SpaceLab for iOS

| SpaceLab for iOS  is a commercially developed app by Odyssey Space Research to work with Apple’s iOS on iPhone® 4 in order to perform experiments onboard the U.S. National Laboratory on the International Space Station (ISS). The SpaceLab for iOS app was transported to the ISS on two, space certified iPhone 4’s on the historic final mission of the Space Shuttle program, STS-135, […]

SpaceLab for iOS  is a commercially developed app by Odyssey Space Research to work with Apple’s iOS on iPhone® 4 in order to perform experiments onboard the U.S. National Laboratory on the International Space Station (ISS). The SpaceLab for iOS app was transported to the ISS on two, space certified iPhone 4’s on the historic final mission of the Space Shuttle program, STS-135, on the orbiter Atlantis.  The purpose of SpaceLab for iOS is to demonstrate that an inexpensive consumer electronics device can perform tasks previously reserved for expensive single purpose devices.  Modern smart phones contain hardware once only found in expensive avionics.  Where an avionics box may have had a limited production run of 100’s or 1000’s of devices, a smart phone may have a similar engineer investment but a longer production run of millions, which significantly lowers the cost for users of the device.  The goal of this project is to significantly lower the cost of space flight and lower the barrier to access in space.

The iPhone® 4 was chosen because it was the first widely accessible hand held consumer electronics device with a high resolution display, tactile interface, high density storage, 3-axis accelerometer, and 3-axis gyro.  A series of 4 experiments were selected that, when combined, could prove that such a device could be used to locate a space vehicle relative to Earth.  Space flight software is often created with expensive specialized software, so SpaceLab for iOS was purposefully created using open source or free software when available.  All the software is written with XCode, which is free from the Apple website.  Most graphics were created with Gimp, which is a popular open source graphics tool.  Even some of the mathematical algorithms were designed and tested using Octave, an open source math utility, before being converted to code.  During development, bug tracking was performed by Trac and version control by Git, both open source utilities.  The idea is that this is an avionics platform that many college students already have, and they can write software for it using open source tools.

The two smartphones are currently onboard the ISS.  We are finalizing approval of the procedure and crew training, and plan to have the smartphones unpacked and being used shortly.

Four experiments are planned. The experiments contain step-by-step procedures to allow a crew member to conduct the experiments without the need for supplementary paper procedures.

Limb Tracker This navigation experiment will involve taking photographs of the Earth and matching an arc to the horizon through manipulation of an overlay. This performs the function roughly equivalent to a “manual” horizon sensor. It will yield an estimate of altitude (height above the surface) and “off axis” angle, a measurement of the angle of the image with respect to the Earth’s center.  When returned to the ground, this data will be used to calibrate the camera lens, which may have shifted during launch.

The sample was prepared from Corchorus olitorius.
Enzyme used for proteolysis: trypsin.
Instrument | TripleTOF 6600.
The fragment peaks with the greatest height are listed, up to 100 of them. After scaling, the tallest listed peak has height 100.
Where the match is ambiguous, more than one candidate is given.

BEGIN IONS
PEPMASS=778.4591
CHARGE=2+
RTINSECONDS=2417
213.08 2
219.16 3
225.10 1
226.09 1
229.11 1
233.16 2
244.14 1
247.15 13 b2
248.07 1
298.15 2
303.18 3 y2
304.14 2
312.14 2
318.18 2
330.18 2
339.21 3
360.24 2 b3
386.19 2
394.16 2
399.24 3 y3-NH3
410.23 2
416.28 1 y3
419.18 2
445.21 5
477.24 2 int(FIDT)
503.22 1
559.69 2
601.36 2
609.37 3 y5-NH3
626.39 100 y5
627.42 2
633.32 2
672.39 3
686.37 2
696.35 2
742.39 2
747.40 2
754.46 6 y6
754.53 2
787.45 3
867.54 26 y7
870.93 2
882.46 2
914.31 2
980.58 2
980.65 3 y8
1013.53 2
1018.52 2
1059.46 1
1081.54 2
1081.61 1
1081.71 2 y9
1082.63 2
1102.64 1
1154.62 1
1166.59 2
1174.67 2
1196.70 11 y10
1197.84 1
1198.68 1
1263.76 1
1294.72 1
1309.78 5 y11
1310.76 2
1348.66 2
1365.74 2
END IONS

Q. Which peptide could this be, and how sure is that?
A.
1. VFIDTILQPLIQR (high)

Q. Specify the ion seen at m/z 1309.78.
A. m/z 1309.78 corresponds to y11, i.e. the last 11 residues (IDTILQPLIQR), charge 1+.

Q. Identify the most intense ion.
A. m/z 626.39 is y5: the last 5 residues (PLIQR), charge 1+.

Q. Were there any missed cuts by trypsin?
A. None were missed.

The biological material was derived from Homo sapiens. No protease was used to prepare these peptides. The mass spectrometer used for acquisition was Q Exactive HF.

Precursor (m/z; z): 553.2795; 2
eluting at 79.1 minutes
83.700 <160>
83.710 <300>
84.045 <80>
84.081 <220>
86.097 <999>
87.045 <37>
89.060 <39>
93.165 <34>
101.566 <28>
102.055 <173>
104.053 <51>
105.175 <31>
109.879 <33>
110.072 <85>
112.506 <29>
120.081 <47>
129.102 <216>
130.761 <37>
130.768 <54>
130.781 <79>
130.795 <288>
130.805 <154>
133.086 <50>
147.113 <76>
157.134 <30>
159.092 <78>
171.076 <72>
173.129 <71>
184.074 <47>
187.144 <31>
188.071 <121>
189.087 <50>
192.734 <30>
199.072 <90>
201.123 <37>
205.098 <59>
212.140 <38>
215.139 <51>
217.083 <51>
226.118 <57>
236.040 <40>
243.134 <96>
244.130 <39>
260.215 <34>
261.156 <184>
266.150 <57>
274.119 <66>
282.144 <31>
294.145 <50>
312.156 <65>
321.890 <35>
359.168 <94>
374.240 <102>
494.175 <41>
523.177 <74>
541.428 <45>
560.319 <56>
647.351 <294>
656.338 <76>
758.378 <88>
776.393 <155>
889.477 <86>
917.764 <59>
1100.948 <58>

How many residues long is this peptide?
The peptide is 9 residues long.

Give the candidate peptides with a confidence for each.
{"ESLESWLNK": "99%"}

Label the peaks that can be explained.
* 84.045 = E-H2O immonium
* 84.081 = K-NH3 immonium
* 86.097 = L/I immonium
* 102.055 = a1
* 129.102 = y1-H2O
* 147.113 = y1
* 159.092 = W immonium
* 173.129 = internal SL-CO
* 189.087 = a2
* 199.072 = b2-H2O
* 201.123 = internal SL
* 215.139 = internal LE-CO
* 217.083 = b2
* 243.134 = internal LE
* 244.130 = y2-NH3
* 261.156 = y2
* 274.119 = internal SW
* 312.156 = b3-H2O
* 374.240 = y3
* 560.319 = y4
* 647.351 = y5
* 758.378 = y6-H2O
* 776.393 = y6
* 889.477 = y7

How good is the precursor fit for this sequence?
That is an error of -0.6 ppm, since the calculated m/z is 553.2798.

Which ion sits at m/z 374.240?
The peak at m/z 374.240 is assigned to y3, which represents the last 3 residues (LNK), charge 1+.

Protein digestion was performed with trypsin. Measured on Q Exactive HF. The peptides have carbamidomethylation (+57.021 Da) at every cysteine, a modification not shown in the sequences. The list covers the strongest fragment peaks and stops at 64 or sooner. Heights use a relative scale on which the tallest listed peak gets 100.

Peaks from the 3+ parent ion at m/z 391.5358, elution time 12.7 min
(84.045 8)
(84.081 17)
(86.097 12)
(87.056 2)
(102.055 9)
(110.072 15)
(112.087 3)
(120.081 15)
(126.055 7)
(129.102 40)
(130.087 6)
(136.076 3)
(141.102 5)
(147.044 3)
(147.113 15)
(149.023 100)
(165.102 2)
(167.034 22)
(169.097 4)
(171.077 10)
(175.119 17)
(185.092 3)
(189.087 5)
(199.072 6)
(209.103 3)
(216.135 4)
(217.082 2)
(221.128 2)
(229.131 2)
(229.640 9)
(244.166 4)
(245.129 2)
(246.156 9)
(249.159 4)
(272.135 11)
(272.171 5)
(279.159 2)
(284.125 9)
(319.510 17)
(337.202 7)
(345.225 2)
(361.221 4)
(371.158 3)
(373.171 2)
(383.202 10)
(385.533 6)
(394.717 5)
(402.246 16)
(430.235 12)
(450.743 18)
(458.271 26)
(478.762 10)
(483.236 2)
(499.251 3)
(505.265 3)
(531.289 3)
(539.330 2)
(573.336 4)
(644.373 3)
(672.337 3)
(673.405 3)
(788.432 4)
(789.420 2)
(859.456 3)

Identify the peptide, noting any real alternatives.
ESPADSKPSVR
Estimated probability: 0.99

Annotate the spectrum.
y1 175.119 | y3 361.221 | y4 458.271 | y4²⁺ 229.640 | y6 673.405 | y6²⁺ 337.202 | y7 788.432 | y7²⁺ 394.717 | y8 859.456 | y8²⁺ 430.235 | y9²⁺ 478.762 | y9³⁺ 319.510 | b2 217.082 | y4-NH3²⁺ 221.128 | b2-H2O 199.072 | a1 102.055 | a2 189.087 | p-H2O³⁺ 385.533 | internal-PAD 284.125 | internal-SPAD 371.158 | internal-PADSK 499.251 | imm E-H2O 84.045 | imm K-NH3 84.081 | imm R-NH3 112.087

Sensor Cal This sensor calibration experiment uses a series of photos of a reference image, combined with propagated information using three-axis gyro and accelerometer measurements to calibrate the gyros and the accelerometers (i.e. bias and scale coefficients). This will improve the knowledge and accuracy of subsequent measurements.  The calibrated optics will be used to calibrate the motion sensors by providing a second means to determine movement.

State Acq State Acquisition – This navigation experiment uses a series of photos of a reference image and of the Earth, combined with information from the three-axis gyro and accelerometer, to estimate the position of the spacecraft (latitude and longitude). The position estimation is generated by manipulating and matching a wireframe overlay of the Earth’s coastlines to the acquired Earth image(s). Performing multiple sequences, separated by a known amount of time, can permit estimation of the spacecraft’s orbit parameters.

LFI Lifecycle Flight Instrumentation – This experiment will characterize the effects of radiation on the device by monitoring certain areas of memory for Single Bit Upsets – an unintended change in value of a memory location caused by exposure to radiation.

iPhone 4 was certified for spaceflight and was transported to the ISS on the Space Shuttle via NanoRacks, LLC of Houston, Texas. NanoRacks provides low-cost hardware and integration services for the U.S. National Laboratory onboard the ISS. Both iPhone 4’s will remain on the ISS for several months where the experiments will be conducted by the crew and data acquired and stored on the devices.

The app is available for download on the App Store so that ground based users can get a sense of experience and tasks to be performed by crew members on the ISS. Some features are simulated to account for the presence of gravity.

When the experiments are completed, both iPhones will be returned to Earth. The first opportunity for return will be on a Russian Soyuz vehicle in the spring of 2012. Flight data from the experiments are expected to be collected, analyzed, and then shared via this app on the App Store.

Already have SpaceLab for iOS? — Be sure to print out our Localization Placard to get started.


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